Jay Jaynes was raised to have a healthy respect for the men and women who served in the military. One of his uncles fought in the Battle of the Bulge, while another served in the Pacific theater of World War II. His father and Jaynes' third uncle fought in the Korean War. That uncle never returned.
"That means something," Jaynes said. "My mother always wondered what would have happened if Bucky had come home."
Victor Miller also served in Korea as a flight electrician for the U.S. Marine Corps. When he spoke at the Oct. 18 council meeting; Jaynes listened.
"He was dressed in a suit and tie with a marine emblem on his jacket... this man stood at attention and addressed the council very civilly. It just struck me," Jaynes said during a later interview.
Miller was asking the council to explain why he was being charged penalties on his utility bill and receiving a hang tag every month, despite the fact he was making payments on time. It appears, based on the a listing of his utility bills and payments, that he missed one payment in 2008 and from then on was constantly paying bills one month behind schedule.
Without realizing it, the penalties, late fees and $15 hang tag fees were accumulating a debt he couldn't pay with his monthly Social Security check. As utility bills increased because of the recently colder winter and hotter summer, Miller found himself staring at a $1,000 balance.
"Hearing the man talk, I realized we only have a few WWII vets left. Our Korean vets are aging. I think it's our charge to take care of them," Jaynes said. "I served in the U.S. during the Vietnam War. It means something to me... he's on Social Security, living month to month. That did something to me."
While Miller was able to pay off some of the balance, he didn't have the resources to handle the remaining $650. Jaynes did and he gave Miller a fresh start.
"Mr. Jaynes is wonderful. We had a nice talk, I gave him a hug. I didn't know how to get out of (the debt). Going to speak to the mayor and council turned out to be a blessing," Miller said.
Reaching for the Sky
Miller was born and raised in Harlem, New York, where he attended elementary, middle and high school, excelling in math and science, and learned how to speed skate, ride horses and play tennis at one of the local recreation centers.
Following his high school graduation, Miller wasn't sure what he wanted to do in life. However, as he was considering his options, the U.S. Army was drafting young men into its ranks and was working its way down the state.
"The army had no flair to it. I had buddies in the Marine Corps. If I have to go , I want to be taught the best," Miller said. "I didn't want that wishy-washy boy scout stuff. The Marine Corps was rough."
He was trained at the Marine's facility on Parris Island, S.C. They trained the soldiers using live ammunition, including an exercise where the trainees stormed the beach under fire. During training around 10 soldiers were killed.
"They didn't play games, this was the real thing. The most frightening part was throwing grenades. I knew once I pulled that pin out that was it. I was scared to death. We would have to throw it and then dive down into a hole, then hear it explode," he said. "They train you to kill. We were trained killer. It's not easy. Your mindset has to change."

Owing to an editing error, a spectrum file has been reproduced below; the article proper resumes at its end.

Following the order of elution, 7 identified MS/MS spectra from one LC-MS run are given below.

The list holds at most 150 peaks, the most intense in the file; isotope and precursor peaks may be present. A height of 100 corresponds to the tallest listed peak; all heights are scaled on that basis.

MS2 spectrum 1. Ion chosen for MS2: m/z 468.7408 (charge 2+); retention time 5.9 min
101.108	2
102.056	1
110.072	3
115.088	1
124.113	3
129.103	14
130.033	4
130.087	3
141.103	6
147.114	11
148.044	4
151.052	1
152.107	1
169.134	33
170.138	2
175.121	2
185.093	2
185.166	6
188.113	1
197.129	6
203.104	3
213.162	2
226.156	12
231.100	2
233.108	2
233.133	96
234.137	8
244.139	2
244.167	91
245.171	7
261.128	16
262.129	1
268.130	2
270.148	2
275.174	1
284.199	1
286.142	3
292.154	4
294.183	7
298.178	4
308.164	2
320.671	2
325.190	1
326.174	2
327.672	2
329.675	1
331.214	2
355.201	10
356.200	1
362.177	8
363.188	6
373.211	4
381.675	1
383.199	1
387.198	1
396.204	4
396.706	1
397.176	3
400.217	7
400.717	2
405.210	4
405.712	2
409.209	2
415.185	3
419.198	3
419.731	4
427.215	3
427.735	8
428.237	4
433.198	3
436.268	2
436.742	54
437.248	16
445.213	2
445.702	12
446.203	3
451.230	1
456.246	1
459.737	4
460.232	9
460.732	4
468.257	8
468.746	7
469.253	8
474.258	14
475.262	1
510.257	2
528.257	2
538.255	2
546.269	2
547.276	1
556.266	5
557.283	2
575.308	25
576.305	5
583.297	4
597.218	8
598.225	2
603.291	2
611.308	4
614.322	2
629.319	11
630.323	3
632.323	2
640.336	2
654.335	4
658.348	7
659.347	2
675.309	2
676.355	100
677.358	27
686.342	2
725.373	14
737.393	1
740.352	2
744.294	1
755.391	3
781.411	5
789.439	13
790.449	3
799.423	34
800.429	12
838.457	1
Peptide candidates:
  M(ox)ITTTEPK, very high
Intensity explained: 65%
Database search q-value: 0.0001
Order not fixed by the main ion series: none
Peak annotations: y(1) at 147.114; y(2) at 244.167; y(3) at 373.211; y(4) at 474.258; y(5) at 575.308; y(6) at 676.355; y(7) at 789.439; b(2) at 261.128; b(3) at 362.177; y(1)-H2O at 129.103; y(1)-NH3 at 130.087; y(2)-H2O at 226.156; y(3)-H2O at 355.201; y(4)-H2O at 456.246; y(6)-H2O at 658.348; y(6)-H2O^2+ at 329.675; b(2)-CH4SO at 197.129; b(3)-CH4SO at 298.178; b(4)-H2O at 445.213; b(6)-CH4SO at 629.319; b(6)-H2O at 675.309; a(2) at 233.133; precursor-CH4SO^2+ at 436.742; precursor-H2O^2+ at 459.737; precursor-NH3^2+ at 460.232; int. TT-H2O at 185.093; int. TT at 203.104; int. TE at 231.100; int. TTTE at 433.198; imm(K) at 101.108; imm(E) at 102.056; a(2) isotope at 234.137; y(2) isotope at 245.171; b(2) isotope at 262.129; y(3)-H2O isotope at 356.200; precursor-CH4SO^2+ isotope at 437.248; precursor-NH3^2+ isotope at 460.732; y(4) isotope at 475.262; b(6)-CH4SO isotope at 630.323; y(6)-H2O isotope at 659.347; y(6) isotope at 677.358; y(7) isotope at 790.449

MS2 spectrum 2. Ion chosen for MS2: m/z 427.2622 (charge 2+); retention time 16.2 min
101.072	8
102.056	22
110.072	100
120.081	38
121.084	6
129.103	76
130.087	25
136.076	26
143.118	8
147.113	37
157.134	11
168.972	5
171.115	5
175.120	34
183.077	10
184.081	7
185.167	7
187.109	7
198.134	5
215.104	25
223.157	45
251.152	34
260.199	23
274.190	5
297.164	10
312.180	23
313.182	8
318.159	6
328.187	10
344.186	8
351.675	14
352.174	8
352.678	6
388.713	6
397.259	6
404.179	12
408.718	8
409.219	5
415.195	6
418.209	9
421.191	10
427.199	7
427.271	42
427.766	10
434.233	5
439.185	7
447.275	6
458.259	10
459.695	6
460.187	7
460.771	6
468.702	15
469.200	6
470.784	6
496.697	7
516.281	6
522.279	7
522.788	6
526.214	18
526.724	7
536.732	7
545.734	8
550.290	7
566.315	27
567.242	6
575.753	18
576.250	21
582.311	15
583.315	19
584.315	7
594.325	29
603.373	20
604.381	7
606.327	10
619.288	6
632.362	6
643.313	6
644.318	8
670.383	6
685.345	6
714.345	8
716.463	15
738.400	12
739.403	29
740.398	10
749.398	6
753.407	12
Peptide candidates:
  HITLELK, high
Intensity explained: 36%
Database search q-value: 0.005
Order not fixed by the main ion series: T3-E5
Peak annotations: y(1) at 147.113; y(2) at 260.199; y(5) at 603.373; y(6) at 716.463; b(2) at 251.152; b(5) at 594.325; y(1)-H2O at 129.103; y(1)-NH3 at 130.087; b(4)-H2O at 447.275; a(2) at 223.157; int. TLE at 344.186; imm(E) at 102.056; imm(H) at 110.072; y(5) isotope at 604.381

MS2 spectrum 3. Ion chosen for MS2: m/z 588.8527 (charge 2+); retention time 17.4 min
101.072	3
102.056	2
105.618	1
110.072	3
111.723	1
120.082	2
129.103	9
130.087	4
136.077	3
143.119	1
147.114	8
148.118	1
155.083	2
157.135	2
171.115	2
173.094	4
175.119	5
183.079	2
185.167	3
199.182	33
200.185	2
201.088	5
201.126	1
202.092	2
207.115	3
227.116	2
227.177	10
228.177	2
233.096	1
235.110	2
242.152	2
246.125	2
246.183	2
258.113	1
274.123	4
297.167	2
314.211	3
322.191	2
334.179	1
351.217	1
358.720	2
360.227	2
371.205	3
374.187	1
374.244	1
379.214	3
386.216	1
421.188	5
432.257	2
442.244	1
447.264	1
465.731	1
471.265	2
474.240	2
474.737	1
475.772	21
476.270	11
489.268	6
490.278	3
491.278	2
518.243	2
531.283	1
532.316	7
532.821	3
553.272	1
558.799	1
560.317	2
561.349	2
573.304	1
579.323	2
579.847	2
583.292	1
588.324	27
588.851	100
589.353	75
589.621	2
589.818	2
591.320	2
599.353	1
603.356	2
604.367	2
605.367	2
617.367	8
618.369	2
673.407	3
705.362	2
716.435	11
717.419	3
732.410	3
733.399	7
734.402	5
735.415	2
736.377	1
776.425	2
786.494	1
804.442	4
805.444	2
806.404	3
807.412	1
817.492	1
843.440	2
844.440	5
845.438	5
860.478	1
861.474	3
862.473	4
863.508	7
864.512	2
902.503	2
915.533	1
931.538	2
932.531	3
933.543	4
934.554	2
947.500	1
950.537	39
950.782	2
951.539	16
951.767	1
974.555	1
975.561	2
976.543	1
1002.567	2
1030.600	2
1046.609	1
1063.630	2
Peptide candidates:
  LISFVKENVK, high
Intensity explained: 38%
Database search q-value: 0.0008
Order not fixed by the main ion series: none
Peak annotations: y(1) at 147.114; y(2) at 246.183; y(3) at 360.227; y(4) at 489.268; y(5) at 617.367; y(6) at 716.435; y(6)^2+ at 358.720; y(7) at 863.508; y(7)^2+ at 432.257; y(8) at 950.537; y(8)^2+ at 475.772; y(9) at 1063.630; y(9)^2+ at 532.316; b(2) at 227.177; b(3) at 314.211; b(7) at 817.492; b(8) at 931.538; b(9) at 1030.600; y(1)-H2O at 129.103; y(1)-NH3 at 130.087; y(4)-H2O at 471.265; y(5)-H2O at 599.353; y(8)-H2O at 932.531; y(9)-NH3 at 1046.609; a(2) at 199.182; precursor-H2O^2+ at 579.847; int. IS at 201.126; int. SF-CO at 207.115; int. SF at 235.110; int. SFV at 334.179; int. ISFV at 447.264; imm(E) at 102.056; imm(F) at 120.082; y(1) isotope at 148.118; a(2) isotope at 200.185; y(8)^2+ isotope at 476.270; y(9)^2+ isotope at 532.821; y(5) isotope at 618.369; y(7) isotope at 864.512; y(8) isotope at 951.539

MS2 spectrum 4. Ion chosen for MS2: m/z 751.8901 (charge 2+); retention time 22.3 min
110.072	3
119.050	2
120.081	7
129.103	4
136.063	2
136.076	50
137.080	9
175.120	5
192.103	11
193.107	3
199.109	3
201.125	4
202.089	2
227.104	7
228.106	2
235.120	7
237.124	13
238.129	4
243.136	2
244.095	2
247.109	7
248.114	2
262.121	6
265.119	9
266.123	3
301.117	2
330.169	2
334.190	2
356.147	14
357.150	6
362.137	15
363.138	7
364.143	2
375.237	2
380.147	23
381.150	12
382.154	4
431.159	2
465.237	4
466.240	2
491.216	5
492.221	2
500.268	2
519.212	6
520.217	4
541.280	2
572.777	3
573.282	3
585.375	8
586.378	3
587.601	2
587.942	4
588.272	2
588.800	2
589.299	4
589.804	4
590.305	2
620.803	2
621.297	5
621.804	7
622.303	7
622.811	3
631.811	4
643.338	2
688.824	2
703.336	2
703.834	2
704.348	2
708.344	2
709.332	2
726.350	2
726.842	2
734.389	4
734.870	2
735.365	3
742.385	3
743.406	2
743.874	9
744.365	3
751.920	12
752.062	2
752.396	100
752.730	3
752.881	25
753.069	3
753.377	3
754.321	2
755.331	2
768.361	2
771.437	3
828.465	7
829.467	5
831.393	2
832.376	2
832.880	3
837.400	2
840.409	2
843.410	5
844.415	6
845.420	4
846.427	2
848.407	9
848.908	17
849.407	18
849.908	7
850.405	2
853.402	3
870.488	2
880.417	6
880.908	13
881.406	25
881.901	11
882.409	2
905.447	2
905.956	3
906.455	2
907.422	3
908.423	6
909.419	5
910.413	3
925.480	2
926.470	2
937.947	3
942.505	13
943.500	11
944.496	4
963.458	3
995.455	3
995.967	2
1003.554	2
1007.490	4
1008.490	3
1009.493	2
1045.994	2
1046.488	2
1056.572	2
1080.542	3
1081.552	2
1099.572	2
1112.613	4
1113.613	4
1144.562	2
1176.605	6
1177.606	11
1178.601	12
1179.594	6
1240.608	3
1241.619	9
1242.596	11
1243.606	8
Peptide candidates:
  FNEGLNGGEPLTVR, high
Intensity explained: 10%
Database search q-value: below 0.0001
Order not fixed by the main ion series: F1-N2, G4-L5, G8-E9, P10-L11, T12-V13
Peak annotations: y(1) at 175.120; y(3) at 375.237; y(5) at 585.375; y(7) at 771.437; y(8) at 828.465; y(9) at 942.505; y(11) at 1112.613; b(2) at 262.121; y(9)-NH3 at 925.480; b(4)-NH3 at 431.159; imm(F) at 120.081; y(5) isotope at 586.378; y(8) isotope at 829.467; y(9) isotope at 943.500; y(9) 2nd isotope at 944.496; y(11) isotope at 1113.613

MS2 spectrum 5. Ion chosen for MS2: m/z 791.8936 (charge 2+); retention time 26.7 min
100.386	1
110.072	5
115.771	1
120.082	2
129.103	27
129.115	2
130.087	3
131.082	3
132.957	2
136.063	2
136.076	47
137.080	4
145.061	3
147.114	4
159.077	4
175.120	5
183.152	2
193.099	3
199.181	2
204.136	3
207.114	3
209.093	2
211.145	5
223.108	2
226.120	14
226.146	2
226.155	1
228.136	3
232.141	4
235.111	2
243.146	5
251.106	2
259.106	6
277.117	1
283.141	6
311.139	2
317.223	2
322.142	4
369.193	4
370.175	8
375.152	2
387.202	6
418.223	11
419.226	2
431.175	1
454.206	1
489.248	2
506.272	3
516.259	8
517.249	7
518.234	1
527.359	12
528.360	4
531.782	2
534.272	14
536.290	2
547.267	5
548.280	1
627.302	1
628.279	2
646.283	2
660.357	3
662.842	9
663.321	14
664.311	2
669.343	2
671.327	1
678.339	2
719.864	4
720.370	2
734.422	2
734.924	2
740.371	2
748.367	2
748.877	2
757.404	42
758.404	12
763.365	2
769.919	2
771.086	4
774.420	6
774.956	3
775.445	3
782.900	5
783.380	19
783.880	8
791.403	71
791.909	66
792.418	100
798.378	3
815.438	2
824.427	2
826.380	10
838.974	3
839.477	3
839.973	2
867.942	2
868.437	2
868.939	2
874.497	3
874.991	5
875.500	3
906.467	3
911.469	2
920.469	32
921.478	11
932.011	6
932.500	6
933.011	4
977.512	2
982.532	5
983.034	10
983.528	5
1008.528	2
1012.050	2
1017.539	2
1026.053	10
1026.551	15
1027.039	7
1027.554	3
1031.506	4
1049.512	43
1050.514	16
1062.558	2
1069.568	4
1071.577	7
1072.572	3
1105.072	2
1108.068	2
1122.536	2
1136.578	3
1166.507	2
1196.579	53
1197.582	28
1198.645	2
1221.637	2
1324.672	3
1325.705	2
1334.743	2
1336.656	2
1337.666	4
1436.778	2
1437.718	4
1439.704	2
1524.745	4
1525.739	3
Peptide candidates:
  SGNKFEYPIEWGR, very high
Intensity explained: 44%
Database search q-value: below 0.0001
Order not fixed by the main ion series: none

Miller also had the challenge of being the only black man in his highly technical engineering classes. He was responsible for maintaining all of the plane's electrical systems and worked on so many planes he learned to tell them apart by sound alone.
"My job was to keep planes flying over the 38th Parallel," he said.
While in Korea, he lost many good friends, particularly once the Chinese entered the war. He believes to this day that if the war had continued and Chinese had pursued their push into Korea they would have driven the Americans out. The war ended with an armistice in 1953.
Miller said he was treated poorly after the war, when several airplane companies declined to hire him as a flight technician because he was black, despite his advanced training and practical experience.
"I said ‘I fought for the country, so you could have the freedom to work these jobs'," he said.
Miller eventually worked for the Lockheed Corporation at John F. Kennedy International Airport. Later in life, he switched to insurance sales and also taught math and science at the high school level. He moved to Covington four years ago after his son, who works in real estate, found Miller and his wife a nice home in North Covington.
Now Miller spends his time trying to break into a new industry. He is trying to start up a logo business and also works with companies to unload excess inventory.
He's also recently become a point of referral for anyone looking for a car.
"If I know somebody looking to buy a car, I will send them to (Jaynes)," Miller said.
Jaynes is the owner of Honda of Conyers. For his part, Jaynes, who is also a newer resident, said he plans to continue to become involved in the community and will always be a supporter of veterans. He's hoping to start a project to find all area veterans and have them interviewed on video to save their stories.
"If God gives us the ability, we need to help people. My mother always told me you never look down at a man unless you're reaching out a helping hand," he said.